For the last 4 miles my head spun as I thought about what to cook with our haul of shrooms. I concocted mushroom and cider pates, mushroom ragus with polenta and mushroom soups in my mind as we closed in on the Bath Arms. I barely even noticed when we finished and was simply excited about picking up our mushrooms before any fungal bandit struck. We drove home via the mushroom drop zones and collected our haul which sat on my lap in the car with a reassuring covering of moss, twigs and excitable woodlouse.
We got home and, whilst Cowie showered, I checked the internet and my mushroom books to identify our collection and to check they were edible. It turned out that I was right about the chanterelles and that the boletes were in fact Birch Boletes which whilst not the very best, are regarded as being a tasty, if a little slimy.
By the time Cowie had returned from her shower I had cooked up my favourite mushroom brunch of the year. I simply sautéed the mushrooms and served them on sourdough toast from At the Chapel, in Bruton, and topped them with an egg yolk from Cowie’s hens which cooked in the residual heat of the mushrooms. And accompanied this with some invigorating watercress from John Hurd’s watercress farm which is just up the road.
It couldn’t have been more local. And it couldn’t have tasted any better. It was the most perfect brunch you could ever imagine. And left me beaming with delight for the rest of the day. It’s not often that you can combine fitness training, mushroom foraging and feasting all in one morning.
Friday, 4 November 2011
Mousehole is one my favourite places purely because of the name. A bit like Clitheroe – and a tiny village in Wiltshire, called Tiddlywink. I amused myself by insisting on pronouncing it as Mouse Hole, even though Cowie kept correcting me with “Mauzall”. The more she intervened the more childish I became and the more fond I am now of this spot that’s nestled in the Carribean waters of South West Cornwall.
Mousehole was 45 miles into our Land’s End cycle circuit, that had started at Penzance and climbed up through St. Just, so we decided to treat ourselves to a very well deserved lunch. Cowie used the lure of lunch at The Old Coastguard to keep me going – which had the result of us arriving there over an hour ahead of schedule. If I was ever to enter the Tour de France, you’d just have to dangle lunch at Pierre Gagnaire in front of me and Contador would be chasing my Lycra clad shadow.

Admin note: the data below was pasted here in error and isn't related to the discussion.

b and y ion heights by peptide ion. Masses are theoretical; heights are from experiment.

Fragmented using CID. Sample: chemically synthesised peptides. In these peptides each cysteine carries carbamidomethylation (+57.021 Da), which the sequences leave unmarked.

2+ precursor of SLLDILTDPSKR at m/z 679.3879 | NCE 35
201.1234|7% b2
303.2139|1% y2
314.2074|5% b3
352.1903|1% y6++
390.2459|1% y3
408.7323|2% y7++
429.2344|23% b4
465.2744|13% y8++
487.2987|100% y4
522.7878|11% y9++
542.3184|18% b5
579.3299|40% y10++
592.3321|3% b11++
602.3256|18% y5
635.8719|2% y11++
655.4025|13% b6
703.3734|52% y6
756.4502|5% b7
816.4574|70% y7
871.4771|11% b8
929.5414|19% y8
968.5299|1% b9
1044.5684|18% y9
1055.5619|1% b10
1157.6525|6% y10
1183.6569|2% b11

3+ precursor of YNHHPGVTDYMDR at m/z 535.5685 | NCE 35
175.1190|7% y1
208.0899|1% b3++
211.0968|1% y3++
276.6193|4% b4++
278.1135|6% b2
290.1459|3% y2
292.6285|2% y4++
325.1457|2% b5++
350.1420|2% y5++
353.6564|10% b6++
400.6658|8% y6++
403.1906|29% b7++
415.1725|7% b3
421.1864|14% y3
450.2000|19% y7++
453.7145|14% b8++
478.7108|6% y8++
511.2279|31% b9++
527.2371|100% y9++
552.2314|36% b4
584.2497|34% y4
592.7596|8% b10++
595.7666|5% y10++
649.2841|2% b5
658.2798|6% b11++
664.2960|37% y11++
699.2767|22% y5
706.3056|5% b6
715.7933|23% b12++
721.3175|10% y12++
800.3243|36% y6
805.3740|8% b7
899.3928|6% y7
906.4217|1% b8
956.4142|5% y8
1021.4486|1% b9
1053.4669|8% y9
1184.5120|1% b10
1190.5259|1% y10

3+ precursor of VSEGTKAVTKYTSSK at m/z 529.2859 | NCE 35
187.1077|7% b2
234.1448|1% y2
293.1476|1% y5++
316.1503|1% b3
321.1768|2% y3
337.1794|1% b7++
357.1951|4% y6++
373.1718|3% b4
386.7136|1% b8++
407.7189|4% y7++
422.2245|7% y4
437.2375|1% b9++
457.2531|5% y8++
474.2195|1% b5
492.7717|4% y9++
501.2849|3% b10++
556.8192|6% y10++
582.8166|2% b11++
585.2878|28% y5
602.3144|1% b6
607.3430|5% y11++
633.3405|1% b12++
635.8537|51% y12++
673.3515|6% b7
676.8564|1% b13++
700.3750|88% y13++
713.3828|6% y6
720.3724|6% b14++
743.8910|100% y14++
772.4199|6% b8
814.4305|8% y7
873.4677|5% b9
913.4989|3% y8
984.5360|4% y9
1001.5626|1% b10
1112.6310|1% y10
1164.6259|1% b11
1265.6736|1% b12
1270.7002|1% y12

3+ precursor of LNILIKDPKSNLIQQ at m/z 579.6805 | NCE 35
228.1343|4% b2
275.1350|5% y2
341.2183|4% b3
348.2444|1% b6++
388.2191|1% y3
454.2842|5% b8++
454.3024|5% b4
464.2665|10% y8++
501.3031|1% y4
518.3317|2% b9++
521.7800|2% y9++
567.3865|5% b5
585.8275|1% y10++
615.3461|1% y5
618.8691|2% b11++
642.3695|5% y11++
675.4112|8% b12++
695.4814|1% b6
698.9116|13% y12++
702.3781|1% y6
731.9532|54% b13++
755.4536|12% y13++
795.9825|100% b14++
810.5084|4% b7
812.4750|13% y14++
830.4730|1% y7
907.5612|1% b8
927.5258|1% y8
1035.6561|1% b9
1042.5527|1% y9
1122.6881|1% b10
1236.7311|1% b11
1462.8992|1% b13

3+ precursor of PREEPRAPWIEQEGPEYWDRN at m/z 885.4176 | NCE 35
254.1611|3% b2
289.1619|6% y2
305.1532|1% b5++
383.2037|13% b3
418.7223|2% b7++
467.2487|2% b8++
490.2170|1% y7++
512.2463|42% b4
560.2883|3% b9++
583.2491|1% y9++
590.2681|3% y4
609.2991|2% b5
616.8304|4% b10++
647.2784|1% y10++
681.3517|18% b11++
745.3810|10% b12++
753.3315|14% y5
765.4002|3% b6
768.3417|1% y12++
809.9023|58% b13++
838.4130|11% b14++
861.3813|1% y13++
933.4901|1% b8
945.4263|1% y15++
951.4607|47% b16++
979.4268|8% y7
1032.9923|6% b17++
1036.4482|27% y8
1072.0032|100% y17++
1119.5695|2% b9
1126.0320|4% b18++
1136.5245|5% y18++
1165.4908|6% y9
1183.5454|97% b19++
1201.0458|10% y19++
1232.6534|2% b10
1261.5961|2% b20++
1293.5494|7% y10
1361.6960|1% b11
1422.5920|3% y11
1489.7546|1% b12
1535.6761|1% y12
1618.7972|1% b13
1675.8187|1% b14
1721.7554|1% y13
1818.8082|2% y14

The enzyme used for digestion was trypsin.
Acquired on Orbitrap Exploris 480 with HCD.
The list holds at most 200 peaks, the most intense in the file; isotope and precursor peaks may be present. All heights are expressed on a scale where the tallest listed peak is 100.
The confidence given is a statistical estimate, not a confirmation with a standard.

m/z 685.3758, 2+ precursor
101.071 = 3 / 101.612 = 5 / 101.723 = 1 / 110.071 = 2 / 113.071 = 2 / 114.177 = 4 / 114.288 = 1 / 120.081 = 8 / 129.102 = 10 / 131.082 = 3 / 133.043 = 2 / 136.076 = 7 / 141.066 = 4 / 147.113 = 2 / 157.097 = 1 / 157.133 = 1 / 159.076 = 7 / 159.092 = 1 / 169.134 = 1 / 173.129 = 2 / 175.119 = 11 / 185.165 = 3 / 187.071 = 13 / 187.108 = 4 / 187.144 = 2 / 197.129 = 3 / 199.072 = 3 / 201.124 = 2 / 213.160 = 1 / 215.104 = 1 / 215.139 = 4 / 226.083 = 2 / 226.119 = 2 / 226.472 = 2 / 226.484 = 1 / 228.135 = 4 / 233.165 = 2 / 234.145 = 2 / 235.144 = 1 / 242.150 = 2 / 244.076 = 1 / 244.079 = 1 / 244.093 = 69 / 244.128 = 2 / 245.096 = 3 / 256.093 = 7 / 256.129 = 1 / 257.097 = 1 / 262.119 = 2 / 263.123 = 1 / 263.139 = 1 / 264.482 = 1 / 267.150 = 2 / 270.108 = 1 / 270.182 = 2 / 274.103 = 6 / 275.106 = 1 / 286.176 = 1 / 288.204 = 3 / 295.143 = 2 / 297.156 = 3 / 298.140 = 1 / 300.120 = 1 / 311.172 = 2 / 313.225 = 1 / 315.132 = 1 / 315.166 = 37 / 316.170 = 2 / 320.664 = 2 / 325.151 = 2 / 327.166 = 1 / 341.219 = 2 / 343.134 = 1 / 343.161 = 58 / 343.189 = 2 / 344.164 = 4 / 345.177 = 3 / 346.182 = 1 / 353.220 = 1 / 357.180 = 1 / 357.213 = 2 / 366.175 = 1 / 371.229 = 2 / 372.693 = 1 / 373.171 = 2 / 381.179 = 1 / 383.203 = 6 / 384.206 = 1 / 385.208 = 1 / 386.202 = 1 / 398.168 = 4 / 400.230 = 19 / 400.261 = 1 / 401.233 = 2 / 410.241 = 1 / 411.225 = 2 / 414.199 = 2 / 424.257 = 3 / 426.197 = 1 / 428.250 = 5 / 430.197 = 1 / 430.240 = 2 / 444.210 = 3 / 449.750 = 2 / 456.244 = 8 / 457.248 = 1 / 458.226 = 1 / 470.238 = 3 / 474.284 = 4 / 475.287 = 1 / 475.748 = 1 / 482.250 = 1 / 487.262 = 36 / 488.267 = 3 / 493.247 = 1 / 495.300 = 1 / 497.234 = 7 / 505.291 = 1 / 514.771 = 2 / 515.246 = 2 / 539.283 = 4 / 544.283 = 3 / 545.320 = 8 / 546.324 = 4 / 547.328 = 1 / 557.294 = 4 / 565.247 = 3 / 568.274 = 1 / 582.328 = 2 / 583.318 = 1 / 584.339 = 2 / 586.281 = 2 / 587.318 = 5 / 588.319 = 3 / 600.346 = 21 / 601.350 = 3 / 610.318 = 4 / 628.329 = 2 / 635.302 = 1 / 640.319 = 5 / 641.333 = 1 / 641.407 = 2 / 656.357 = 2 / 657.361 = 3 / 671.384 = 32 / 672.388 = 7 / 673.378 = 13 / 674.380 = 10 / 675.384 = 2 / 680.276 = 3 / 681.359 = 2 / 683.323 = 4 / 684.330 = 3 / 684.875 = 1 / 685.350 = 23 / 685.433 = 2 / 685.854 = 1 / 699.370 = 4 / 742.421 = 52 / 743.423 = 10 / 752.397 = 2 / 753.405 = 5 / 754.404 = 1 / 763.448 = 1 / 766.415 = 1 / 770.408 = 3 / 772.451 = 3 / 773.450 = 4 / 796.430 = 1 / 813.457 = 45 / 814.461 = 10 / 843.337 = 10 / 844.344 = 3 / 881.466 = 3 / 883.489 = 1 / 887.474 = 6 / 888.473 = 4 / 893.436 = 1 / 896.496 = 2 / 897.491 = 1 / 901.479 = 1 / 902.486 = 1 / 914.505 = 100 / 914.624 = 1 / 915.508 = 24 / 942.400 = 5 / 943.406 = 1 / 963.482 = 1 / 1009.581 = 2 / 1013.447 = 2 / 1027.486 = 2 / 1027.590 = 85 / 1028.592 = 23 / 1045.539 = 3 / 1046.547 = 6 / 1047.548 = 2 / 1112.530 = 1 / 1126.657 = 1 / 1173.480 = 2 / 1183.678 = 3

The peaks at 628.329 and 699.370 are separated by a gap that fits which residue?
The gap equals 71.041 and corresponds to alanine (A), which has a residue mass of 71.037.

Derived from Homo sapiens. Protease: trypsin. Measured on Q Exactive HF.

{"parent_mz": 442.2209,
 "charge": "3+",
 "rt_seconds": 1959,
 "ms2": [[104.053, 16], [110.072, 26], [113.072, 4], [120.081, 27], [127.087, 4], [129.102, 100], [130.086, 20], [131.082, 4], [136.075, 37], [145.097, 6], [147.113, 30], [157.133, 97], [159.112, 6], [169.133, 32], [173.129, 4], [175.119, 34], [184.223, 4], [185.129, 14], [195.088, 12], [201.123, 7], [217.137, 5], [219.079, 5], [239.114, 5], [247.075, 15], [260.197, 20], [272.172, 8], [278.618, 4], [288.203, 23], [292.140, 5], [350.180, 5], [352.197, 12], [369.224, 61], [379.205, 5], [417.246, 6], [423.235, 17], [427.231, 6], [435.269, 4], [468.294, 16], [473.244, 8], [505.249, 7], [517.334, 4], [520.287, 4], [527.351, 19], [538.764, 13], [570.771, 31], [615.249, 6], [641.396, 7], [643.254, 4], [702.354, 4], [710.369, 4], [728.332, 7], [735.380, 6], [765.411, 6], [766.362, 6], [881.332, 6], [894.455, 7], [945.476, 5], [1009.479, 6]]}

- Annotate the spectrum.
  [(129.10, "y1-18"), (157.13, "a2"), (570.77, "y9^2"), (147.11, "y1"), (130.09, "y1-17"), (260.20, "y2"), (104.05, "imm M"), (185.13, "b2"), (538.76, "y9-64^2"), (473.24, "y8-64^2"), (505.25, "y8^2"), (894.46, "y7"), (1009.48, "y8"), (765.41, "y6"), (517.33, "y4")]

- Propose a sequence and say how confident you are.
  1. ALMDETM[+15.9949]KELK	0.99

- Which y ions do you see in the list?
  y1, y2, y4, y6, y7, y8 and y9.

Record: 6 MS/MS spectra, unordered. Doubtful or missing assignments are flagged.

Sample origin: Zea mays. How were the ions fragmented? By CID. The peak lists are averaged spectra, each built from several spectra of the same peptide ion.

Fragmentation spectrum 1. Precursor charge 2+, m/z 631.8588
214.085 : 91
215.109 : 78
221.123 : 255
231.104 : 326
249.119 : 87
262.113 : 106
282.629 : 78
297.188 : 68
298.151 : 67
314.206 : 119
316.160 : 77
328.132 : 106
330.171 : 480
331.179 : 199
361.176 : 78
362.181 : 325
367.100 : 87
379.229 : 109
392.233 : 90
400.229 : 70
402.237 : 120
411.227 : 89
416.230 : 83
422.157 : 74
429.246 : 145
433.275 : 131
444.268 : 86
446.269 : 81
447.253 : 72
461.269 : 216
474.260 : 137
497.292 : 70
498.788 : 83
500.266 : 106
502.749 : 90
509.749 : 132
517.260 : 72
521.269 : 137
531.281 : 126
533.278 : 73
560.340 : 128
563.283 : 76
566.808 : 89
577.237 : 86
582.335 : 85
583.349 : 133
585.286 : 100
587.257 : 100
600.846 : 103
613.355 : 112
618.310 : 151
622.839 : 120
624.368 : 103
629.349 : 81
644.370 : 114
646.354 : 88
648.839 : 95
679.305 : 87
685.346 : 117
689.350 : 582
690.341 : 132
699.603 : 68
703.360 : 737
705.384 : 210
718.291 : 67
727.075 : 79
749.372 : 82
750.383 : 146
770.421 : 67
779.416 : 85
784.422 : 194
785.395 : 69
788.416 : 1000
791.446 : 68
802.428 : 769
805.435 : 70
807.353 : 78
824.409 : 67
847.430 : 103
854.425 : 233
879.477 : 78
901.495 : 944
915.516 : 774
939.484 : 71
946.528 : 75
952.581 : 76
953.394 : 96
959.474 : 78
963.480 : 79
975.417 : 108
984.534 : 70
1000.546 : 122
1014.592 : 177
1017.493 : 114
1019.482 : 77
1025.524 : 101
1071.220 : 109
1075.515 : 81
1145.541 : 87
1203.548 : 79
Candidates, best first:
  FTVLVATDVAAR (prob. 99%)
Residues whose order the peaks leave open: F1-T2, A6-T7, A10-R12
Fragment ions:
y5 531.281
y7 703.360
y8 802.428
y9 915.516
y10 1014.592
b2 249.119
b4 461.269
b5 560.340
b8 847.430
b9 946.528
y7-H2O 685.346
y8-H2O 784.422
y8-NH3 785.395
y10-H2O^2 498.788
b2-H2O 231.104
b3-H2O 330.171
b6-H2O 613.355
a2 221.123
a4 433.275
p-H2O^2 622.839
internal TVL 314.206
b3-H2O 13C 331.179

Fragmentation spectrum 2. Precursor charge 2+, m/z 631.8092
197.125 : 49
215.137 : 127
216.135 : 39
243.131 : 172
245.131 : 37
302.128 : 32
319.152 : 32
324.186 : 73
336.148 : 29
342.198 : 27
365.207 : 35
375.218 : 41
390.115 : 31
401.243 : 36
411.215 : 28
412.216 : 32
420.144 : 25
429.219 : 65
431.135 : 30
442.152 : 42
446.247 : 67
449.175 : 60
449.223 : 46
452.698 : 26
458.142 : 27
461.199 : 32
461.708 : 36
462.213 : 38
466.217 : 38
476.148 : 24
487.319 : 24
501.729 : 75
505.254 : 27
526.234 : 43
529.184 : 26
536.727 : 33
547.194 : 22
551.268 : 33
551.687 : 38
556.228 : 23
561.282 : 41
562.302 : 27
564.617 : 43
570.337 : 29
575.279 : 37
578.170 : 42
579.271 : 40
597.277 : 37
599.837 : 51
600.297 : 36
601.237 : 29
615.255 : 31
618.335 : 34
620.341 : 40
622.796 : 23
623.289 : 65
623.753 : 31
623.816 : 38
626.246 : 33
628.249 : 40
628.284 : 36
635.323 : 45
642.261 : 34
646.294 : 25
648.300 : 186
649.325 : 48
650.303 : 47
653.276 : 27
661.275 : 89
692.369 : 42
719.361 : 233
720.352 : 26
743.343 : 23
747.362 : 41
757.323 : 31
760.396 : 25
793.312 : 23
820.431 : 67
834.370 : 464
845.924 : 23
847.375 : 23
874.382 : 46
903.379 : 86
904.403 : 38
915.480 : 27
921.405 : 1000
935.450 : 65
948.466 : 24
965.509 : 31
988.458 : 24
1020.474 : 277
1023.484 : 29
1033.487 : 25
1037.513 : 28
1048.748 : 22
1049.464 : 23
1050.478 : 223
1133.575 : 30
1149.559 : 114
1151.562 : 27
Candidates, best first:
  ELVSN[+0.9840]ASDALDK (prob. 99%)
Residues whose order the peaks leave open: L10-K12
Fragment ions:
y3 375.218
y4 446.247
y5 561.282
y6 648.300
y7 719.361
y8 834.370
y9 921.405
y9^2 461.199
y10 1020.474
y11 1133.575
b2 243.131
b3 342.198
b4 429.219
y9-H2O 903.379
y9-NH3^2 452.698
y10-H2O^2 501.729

We had been tipped off by the team at the Gurnard’s Head (their sister restaurant) that they were in a launch phase and were just warming up. So we arrived with an open mind, some very weary legs and an appetite of Chris Hoy proportions. We loved the setting, the large garden and spectacular view out to sea and settled in on the terrace for a very memorable lunch. If you’d told us that we’d just cycled to Trinidad I’d have believed you after a few more pints of Doombar.
It seemed rude not to have a couple of oysters which slipped down elegantly. I can recommend the shear sensuality of eating oysters whilst wearing nothing but Lycra: it seems to heighten the oystery pleasure.
A sympathetically dressed goat’s cheese and fennel salad was fresher than a student in the first energetic thrusts of university.
And a tomato and shallot salad with basil and balsamic vinegar was about as good as it can be in the UK, without access to intense Mediterranean sunshine. We loved the Hula Hoops of shallot whose intensity had been mellowed by the vinegar.
My crispy skinned hake with mustard béarnaise and fennel was just what my weary legs needed and is a dish that I’ll be attempting at home. The anise flavour of the tarragon in the béarnaise held hands with the fennel to create a dish that shows that the kitchen is going to be an exciting prospect when it is firing on all cylinders.
Things got even better when I asked whether there happened to be a good fishmonger nearby the waitress – with a straight face – asked whether I knew that Newlyn was the next door village, which she, helpfully, pointed out is home to one of the UK’s main fishing fleets. Whoops.
Whilst The Old Coastguard doesn’t yet have the same cosy warmth and charm as the Gurnard’s Head and Felin Fach Griffin in terms of pubby atmosphere, its setting and the well heeled locals mark this out as one to watch for the future. I can’t wait to return next summer – except maybe next time for dinner and not wearing anything quite so figure hugging.